Eugene Linden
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Maddening Numbers

The way in which the media and policymakers are using the numbers on coronavirus approaches insanity. Most of the numbers published are about as credible as Trump’s estimates of the size of his inaugural crowd. Absolutely no one with any expertise believes that China has only 80,000 cases o...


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Deep Past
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endangered animals
rapid climate change
global deforestation


Winds of Change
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Afterword to the softbound edition.

The Octopus and the Orangutan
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The Future In Plain Sight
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The Parrot's Lament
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Silent Partners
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Affluence and Discontent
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The Alms Race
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Apes, Men, & Language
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Monday March 17, 2014

Sunday night was very cold in my neighborhood north of New York City, maybe about 20 degrees Fahrenheit. I’d let out our adopted stray, Noodles, during the evening, and after dealing with a bunch of minor chores, had gone to bed. I woke up just before seven AM this morning after a decent night’s sleep, and I was lying in bed thinking it strange that I hadn’t heard Noodles scratching at my bedroom door as he is wont to do for several irritating hours at a stretch each night. I thought back over the previous evening and couldn’t remember letting Noodles in. No sooner had this thought entered my mind than I heard a very loud “Meow!!!” from outside my bedroom window. Aha, one mystery solved – I let in through the window a very angry cat, who proceeded to give me a piece of his mind -- but another mystery presented. Outside my bedroom window is the roof of the porch, which stands a good 20 feet above the ground atop vertical posts.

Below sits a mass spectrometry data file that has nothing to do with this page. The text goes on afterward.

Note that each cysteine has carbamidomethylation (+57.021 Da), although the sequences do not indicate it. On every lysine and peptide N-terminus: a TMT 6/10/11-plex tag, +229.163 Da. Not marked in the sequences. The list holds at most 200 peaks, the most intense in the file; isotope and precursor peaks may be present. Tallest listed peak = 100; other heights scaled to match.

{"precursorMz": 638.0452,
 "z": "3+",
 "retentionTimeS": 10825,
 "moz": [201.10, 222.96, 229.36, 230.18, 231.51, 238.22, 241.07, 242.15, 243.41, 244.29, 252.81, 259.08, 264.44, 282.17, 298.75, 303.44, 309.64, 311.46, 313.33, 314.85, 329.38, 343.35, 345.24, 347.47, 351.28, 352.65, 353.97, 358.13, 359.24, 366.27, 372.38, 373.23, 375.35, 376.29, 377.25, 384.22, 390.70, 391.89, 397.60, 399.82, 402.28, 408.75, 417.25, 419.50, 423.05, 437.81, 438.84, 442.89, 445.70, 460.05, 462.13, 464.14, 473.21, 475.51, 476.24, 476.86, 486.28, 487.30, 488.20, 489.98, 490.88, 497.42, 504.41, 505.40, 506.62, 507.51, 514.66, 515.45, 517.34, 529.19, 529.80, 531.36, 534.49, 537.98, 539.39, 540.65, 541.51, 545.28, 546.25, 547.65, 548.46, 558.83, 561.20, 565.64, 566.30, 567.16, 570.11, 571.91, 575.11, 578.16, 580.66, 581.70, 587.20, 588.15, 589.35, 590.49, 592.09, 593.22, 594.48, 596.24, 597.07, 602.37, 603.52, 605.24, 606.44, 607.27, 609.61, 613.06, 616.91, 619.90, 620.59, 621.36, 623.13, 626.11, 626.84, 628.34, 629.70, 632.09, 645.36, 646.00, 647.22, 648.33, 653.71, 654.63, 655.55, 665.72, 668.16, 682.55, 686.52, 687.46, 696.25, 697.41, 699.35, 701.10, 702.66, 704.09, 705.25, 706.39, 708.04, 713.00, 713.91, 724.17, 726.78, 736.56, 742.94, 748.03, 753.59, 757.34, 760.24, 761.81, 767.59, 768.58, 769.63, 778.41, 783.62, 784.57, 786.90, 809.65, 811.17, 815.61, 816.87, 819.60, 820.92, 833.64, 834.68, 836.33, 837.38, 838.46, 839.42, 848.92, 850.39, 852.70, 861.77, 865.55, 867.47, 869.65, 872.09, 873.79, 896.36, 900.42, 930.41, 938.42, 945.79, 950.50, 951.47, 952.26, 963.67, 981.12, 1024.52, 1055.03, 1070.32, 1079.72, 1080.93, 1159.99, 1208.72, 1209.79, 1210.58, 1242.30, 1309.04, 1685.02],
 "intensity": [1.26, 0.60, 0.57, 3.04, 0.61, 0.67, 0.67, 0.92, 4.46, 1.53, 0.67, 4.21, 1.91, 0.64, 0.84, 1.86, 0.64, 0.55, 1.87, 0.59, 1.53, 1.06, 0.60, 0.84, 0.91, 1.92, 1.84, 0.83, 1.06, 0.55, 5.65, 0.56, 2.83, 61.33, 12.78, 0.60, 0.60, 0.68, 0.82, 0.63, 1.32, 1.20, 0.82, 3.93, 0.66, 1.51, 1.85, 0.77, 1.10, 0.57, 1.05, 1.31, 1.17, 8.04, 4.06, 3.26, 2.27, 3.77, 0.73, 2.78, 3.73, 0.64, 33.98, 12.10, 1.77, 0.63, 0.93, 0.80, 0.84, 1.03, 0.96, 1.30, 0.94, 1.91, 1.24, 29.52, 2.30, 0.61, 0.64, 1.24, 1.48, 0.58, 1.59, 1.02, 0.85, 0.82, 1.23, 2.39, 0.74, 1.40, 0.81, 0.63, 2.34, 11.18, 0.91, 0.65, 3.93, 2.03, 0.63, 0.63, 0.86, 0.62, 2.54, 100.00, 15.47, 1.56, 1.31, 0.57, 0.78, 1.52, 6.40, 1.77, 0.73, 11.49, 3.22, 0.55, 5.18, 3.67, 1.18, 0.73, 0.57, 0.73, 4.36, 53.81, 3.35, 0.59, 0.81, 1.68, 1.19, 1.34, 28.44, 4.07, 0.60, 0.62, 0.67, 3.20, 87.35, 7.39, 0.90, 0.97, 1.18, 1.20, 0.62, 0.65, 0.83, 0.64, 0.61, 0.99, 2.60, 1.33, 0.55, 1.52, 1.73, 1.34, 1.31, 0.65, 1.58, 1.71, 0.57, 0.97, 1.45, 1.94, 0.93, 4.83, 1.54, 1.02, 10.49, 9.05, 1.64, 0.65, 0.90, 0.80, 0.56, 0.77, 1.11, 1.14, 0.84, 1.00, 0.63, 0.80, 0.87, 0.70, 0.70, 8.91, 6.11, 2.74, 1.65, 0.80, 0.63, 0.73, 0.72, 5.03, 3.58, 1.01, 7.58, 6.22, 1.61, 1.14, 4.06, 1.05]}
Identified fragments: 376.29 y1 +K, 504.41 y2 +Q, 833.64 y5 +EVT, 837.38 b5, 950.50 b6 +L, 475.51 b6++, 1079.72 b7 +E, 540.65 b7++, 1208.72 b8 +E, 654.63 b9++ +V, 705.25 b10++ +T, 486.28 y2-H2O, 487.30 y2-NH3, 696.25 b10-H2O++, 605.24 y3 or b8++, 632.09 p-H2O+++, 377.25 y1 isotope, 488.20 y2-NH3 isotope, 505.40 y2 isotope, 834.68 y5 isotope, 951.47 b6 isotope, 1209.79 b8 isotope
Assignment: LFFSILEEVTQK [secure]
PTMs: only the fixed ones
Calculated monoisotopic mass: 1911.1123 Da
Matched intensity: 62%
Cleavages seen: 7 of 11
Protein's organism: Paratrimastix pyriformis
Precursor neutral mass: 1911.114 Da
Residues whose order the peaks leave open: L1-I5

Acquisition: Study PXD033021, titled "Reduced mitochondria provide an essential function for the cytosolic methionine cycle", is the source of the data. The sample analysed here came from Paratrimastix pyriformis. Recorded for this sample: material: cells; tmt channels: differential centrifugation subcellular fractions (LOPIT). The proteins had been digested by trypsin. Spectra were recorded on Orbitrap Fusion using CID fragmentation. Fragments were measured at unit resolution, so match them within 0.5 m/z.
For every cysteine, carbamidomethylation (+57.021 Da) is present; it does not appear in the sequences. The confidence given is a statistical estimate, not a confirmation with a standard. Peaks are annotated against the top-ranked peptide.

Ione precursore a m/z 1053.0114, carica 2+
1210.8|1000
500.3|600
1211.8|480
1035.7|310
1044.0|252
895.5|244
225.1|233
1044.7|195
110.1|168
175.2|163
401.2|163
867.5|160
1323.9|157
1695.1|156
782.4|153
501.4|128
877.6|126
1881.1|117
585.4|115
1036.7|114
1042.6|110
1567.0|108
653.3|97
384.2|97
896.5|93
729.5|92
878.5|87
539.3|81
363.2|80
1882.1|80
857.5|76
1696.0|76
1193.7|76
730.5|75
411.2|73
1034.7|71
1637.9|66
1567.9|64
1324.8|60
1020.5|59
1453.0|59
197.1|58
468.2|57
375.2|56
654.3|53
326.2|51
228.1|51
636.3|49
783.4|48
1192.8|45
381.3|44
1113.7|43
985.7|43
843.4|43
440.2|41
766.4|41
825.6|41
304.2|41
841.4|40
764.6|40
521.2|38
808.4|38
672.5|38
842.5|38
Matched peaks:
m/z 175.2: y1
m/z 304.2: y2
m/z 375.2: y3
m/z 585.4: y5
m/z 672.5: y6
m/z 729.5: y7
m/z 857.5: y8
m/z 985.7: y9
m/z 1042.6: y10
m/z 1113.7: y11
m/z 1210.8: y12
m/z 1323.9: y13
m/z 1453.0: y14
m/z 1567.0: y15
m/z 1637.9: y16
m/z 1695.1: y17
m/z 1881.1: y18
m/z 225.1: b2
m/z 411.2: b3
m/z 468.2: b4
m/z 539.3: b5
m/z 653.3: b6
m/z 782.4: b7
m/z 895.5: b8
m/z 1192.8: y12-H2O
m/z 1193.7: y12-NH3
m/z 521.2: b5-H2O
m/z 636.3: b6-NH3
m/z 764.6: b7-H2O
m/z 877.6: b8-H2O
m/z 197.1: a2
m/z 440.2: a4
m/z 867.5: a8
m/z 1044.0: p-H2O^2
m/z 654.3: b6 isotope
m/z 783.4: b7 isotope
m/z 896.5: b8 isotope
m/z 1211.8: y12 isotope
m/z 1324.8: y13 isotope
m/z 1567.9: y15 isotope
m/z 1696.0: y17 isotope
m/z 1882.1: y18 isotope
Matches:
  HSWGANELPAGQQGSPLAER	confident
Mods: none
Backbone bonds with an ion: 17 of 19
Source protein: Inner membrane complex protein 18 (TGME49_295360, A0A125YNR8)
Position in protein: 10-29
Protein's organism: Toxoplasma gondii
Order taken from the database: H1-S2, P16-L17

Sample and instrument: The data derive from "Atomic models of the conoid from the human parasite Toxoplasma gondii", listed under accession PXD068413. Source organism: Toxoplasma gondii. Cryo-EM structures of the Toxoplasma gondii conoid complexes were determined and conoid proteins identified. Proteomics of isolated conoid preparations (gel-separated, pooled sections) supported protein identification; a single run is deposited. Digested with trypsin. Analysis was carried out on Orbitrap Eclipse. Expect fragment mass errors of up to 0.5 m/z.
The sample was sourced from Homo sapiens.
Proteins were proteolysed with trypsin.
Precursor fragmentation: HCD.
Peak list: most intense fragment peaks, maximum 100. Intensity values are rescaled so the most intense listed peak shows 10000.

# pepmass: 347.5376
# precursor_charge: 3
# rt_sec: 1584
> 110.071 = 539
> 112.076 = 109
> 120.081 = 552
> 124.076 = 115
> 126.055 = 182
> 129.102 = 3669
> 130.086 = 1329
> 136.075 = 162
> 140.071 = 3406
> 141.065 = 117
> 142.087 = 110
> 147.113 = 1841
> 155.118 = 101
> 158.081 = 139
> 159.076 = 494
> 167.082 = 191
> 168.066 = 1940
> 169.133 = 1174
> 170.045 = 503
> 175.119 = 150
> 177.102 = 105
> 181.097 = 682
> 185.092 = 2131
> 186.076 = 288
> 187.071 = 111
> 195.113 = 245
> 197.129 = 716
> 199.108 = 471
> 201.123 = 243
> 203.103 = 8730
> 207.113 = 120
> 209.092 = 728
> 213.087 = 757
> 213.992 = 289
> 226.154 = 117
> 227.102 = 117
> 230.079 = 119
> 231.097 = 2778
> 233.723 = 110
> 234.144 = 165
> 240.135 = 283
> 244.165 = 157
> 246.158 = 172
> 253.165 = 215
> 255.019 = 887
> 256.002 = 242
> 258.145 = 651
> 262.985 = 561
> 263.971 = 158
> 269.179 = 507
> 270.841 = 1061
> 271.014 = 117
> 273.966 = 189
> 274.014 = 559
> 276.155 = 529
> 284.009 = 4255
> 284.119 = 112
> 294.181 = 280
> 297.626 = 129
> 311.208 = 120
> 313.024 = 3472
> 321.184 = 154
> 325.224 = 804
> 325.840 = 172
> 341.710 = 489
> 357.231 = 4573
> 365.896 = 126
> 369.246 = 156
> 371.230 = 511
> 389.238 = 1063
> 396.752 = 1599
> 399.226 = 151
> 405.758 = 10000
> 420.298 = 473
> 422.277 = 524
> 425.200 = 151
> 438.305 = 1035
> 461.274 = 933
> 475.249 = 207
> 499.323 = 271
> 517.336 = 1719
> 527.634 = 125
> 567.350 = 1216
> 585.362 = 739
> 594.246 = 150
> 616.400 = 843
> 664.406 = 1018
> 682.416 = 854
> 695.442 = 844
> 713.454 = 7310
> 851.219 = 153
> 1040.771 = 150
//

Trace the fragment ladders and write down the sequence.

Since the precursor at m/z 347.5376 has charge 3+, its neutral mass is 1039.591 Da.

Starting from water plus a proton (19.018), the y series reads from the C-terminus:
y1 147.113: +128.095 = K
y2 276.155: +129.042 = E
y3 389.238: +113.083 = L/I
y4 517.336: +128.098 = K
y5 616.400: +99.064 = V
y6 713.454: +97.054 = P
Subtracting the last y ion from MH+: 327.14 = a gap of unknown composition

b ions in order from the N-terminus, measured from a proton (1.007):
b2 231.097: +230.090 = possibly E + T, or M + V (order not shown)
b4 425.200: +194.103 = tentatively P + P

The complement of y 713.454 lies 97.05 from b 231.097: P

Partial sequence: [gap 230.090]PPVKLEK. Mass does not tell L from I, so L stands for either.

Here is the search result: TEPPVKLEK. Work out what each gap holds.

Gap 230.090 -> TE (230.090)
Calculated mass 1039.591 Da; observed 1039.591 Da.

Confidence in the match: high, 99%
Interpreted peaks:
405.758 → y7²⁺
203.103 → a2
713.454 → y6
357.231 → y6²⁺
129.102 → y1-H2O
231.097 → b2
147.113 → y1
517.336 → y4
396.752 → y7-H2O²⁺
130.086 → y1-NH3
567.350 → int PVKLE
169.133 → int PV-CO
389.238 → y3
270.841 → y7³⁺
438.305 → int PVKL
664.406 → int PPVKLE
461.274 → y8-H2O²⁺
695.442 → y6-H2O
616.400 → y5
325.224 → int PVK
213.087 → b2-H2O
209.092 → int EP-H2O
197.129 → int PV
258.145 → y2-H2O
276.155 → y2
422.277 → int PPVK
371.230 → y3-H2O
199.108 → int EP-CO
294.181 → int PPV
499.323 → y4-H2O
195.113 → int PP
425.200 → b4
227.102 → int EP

Somehow Noodles, who is a complete couch potato and must have endured a miserable night, realized that his best chance to be let in would be to get someplace where I could hear or see him, and he figured out that I would be in the bedroom early in the morning. To do this though, he also had to figure out where the bedroom was when viewed from the outside, and then somehow climb the posts and get past the gutters -- in difficulty a task that must rank with climbing Half Dome in Yosemite. This is perhaps the most unambiguous instance of something I’ve been observing for decades: cats wanting to get let in will size up the situation and will figure out how to get noticed.

In my book, The Parrot’s Lament, I tell the story of my Maine coon cat Zephyr, who, on an absolutely frigid and windy night in New Hampshire resorted to jumping up and down outside the kitchen window to get my attention. He seemed to realize that I could not hear meows given the wind and that the best way to get me to notice him was  by moving in my field of vision. The story is striking, but it wouldn’t prove anything to a skeptic about animal intelligence. More recently, Oliver, another of our adopted (better word might be kidnapped) strays, has taken to standing outside the French doors of the TV room when I am watching television to get my attention, and Noodles regularly will find a window where we can see him to get our attention, rather than sitting by the door. A reductionist would dismiss these examples too as ambiguous. Noodles' roof gambit, however, is a lot harder to dismiss.

Now cats don’t rank that high in the metrics -- e.g. encephalization quotient – that we use to rank potential for intelligence. Still, they continually exceed expecations. In truth,I suspect that cats don’t really care much about how we measure intelligence. And who was the dummy in this story?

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Short Take

A Glimmer of Hope in the Coronavirus News?

I’m usually the most apocalyptic guy in the room, but, maybe, there’s a glimmer of hope in the latest news on the coronavirus. If it’s been circulating in Washington state for several weeks, it’s probably also been circulating in a few other states for weeks as well. And if there hasn’t been a big spike in visits to emergency rooms with respiratory ailments (and I have not read about such), it may well be that the virus is already widely spread in the U.S., but not hitting Americans as hard as it has populations elsewhere. If this turns out to be the case, the difference might be that there are far fewer smokers in the U.S. than in China, South Korea, Japan and Italy, and that the air is far cleaner in American cities than in China’s. 

We’ll find out in the next few weeks whether Americans are better able to withstand the disease. There remain major unknowns about coronavirus; nor do we know how hard the virus will hit the elderly and infirm. Still, this latest news could be a positive. 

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